Tuesday 25 July 2017

Derek Mooney's Dawn Chorus may be ousting God Save the Queen from BBC Radio 4

Derek Mooney
Derek Mooney
Aoife Kelly

Aoife Kelly

The Mooney Goes Wild Dawn Chorus may be ousting God Save the Queen from the airwaves on BBC Radio 4 on Sunday night.

The international chorus will this year see radio stations across the globe from India to Ireland broadcasting birdsong - as it rises with the sunlight - from midnight to 6am.

And for the first year BBC Radio 4 has come on board to broadcast and participate in the event, joining RTE on air at 1am and wrapping up at 7am.

However, BBC Radio 4 usually closes down every night following the midnight news and weather bulletins and as it closes down it plays the national anthem before switching to the BBC World Service.

According to Derek Mooney, since the station is facilitating the Dawn Chorus and not closing down, the National Anthem will not be played.

"I had a production meeting with BBC producers last week and I was explaining how the night would work and I asked them, 'What are you going to do about the National Anthem?'" he told Independent.ie.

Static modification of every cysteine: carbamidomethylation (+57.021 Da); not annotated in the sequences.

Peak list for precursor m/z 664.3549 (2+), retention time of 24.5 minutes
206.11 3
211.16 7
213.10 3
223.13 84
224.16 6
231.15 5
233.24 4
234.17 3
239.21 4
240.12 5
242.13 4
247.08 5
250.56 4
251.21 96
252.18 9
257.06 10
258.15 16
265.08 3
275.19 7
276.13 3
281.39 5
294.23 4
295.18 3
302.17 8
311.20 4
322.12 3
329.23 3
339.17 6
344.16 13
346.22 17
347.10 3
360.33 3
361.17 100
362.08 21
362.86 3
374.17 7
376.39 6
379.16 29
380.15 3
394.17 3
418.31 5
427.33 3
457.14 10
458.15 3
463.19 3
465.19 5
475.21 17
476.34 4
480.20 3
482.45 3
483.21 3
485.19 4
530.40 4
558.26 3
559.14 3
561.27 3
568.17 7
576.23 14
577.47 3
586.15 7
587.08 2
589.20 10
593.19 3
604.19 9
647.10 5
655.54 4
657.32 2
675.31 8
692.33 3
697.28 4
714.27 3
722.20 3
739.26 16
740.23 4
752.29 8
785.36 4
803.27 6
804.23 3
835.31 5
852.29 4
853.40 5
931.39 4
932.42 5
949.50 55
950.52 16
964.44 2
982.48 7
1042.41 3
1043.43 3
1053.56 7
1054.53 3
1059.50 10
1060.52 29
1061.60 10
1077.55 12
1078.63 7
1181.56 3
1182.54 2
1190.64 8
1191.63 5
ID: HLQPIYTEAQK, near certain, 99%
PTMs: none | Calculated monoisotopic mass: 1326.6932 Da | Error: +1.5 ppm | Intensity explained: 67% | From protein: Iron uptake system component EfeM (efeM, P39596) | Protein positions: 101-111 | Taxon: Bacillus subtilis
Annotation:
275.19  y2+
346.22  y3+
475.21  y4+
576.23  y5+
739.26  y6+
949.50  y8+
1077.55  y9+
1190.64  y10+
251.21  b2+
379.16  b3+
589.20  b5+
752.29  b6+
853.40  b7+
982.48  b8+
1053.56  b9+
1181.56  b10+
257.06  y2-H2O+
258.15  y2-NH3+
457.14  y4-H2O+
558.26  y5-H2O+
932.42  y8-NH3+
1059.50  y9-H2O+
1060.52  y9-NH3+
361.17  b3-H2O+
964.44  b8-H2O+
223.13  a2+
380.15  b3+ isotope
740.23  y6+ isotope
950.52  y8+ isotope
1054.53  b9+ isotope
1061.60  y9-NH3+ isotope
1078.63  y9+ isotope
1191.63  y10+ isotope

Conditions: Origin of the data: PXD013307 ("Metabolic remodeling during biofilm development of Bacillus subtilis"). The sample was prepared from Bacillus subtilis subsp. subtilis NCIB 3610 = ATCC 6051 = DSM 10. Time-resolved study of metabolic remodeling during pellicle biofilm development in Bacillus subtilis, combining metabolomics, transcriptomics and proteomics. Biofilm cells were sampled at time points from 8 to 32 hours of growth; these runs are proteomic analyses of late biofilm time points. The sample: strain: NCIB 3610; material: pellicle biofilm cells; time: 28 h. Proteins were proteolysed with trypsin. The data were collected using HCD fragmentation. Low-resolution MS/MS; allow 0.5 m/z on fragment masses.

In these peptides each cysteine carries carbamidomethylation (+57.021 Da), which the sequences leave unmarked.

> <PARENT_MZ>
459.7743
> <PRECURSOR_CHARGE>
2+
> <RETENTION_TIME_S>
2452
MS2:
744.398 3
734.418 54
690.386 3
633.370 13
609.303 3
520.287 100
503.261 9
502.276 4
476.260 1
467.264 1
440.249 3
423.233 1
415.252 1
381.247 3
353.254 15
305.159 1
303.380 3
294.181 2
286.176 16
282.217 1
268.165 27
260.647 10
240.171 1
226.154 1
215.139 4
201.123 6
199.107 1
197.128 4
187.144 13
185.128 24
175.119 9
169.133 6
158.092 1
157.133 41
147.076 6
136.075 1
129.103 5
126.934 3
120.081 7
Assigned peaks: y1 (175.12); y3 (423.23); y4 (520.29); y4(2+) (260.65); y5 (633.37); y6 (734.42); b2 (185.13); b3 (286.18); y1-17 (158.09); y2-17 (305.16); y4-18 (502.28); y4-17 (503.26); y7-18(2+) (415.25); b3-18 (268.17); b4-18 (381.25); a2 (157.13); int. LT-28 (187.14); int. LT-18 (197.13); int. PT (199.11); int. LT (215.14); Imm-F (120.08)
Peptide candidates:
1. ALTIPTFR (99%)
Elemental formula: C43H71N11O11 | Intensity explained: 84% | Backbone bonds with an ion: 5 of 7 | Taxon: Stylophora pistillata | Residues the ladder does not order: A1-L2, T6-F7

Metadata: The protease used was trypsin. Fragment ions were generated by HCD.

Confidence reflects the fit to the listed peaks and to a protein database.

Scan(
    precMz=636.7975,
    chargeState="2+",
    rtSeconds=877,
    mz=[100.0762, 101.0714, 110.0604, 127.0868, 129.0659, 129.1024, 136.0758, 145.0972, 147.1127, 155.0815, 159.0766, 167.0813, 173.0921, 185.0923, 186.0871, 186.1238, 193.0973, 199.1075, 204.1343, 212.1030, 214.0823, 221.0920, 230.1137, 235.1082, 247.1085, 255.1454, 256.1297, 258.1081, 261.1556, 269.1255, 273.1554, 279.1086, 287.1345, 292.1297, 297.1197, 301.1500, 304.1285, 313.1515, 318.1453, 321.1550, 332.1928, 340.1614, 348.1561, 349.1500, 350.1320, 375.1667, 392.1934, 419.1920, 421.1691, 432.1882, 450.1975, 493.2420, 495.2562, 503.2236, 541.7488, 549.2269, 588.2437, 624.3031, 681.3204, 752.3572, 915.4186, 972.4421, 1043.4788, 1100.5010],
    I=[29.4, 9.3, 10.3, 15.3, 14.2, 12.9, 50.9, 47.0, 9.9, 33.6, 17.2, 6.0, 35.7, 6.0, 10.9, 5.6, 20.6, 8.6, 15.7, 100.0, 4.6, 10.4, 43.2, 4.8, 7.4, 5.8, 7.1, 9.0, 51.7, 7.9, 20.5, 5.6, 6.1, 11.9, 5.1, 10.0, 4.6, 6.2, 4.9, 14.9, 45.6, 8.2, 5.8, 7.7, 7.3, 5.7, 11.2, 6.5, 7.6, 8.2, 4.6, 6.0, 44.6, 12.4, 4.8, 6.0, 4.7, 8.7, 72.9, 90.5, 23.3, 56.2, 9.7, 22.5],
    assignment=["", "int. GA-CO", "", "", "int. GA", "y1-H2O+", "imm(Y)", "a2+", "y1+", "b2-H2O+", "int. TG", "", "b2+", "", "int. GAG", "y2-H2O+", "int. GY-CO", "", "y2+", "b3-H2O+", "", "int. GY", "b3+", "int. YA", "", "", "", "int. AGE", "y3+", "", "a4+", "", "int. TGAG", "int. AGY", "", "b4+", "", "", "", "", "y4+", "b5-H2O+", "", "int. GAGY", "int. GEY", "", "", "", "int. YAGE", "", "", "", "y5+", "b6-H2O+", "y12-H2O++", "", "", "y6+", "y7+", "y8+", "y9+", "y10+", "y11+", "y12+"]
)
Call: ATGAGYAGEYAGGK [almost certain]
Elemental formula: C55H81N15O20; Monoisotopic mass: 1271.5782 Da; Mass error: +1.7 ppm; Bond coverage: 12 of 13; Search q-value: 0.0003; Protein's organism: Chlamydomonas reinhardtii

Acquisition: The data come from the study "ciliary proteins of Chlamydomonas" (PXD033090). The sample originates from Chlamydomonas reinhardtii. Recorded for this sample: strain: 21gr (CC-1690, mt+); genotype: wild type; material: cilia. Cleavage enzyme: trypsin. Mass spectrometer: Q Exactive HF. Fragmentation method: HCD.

"They said, 'It looks like we're going to have to pull it because we're technically not going off air.'  I said, 'Oh, that's going to cause a problem for you.'  They said it possibly would but a final decision had not been made at that stage.

"In the grand scheme of things it's not the end of the world, but it is an issue for them.  They have very loyal listeners and they're very traditional.  They like things to be as they are.  I just think it's funny that the birds are potentially knocking the national anthem off the airwaves!

"It's possibly the first time in the history of the reign of Queen Elizabeth that the national anthem will not be played on Radio 4."

RTE Radio 1 will be hosting the Dawn Chorus for the 22nd year on Sunday night from midnight for a six hour marathon.

As well as BBC Radio 4, stations in Norway, the Netherlands, Russia and across India have come on board.

In Ireland it is hoped that the elusive call of the Corncrake can be captured at locations in Donegal, which will be "The first time in the history of RTE radio that you will hear a corncrake singing live."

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